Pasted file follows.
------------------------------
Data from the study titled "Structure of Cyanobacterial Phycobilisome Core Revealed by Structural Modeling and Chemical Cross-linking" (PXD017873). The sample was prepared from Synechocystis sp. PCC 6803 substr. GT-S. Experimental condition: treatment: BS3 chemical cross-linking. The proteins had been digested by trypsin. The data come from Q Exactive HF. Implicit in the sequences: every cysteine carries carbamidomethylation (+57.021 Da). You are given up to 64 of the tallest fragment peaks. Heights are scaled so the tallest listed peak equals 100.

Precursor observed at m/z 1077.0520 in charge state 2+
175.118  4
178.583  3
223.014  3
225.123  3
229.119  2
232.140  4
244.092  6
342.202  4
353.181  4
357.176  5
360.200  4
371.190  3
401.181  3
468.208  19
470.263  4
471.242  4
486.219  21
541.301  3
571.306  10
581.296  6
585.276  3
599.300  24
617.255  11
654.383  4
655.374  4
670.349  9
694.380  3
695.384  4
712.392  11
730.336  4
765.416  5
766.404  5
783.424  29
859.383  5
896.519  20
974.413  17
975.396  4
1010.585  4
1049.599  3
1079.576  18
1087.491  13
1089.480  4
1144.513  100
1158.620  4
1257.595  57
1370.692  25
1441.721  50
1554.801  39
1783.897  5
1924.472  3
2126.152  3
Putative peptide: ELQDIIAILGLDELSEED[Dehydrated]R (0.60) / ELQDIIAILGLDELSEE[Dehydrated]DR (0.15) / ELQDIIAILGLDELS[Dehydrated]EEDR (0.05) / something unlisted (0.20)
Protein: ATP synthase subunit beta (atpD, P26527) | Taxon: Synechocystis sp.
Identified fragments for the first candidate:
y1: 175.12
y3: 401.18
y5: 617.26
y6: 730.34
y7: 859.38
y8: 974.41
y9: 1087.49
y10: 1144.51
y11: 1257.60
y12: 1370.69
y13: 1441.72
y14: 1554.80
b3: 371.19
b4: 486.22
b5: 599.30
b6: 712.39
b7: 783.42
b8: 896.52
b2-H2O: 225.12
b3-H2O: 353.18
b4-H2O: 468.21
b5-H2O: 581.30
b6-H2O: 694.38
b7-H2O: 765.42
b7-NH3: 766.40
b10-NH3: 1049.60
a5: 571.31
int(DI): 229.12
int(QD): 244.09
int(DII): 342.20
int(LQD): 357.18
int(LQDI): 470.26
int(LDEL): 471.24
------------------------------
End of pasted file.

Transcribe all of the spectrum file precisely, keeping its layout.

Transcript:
Data from the study titled "Structure of Cyanobacterial Phycobilisome Core Revealed by Structural Modeling and Chemical Cross-linking" (PXD017873). The sample was prepared from Synechocystis sp. PCC 6803 substr. GT-S. Experimental condition: treatment: BS3 chemical cross-linking. The proteins had been digested by trypsin. The data come from Q Exactive HF. Implicit in the sequences: every cysteine carries carbamidomethylation (+57.021 Da). You are given up to 64 of the tallest fragment peaks. Heights are scaled so the tallest listed peak equals 100.

Precursor observed at m/z 1077.0520 in charge state 2+
175.118  4
178.583  3
223.014  3
225.123  3
229.119  2
232.140  4
244.092  6
342.202  4
353.181  4
357.176  5
360.200  4
371.190  3
401.181  3
468.208  19
470.263  4
471.242  4
486.219  21
541.301  3
571.306  10
581.296  6
585.276  3
599.300  24
617.255  11
654.383  4
655.374  4
670.349  9
694.380  3
695.384  4
712.392  11
730.336  4
765.416  5
766.404  5
783.424  29
859.383  5
896.519  20
974.413  17
975.396  4
1010.585  4
1049.599  3
1079.576  18
1087.491  13
1089.480  4
1144.513  100
1158.620  4
1257.595  57
1370.692  25
1441.721  50
1554.801  39
1783.897  5
1924.472  3
2126.152  3
Putative peptide: ELQDIIAILGLDELSEED[Dehydrated]R (0.60) / ELQDIIAILGLDELSEE[Dehydrated]DR (0.15) / ELQDIIAILGLDELS[Dehydrated]EEDR (0.05) / something unlisted (0.20)
Protein: ATP synthase subunit beta (atpD, P26527) | Taxon: Synechocystis sp.
Identified fragments for the first candidate:
y1: 175.12
y3: 401.18
y5: 617.26
y6: 730.34
y7: 859.38
y8: 974.41
y9: 1087.49
y10: 1144.51
y11: 1257.60
y12: 1370.69
y13: 1441.72
y14: 1554.80
b3: 371.19
b4: 486.22
b5: 599.30
b6: 712.39
b7: 783.42
b8: 896.52
b2-H2O: 225.12
b3-H2O: 353.18
b4-H2O: 468.21
b5-H2O: 581.30
b6-H2O: 694.38
b7-H2O: 765.42
b7-NH3: 766.40
b10-NH3: 1049.60
a5: 571.31
int(DI): 229.12
int(QD): 244.09
int(DII): 342.20
int(LQD): 357.18
int(LQDI): 470.26
int(LDEL): 471.24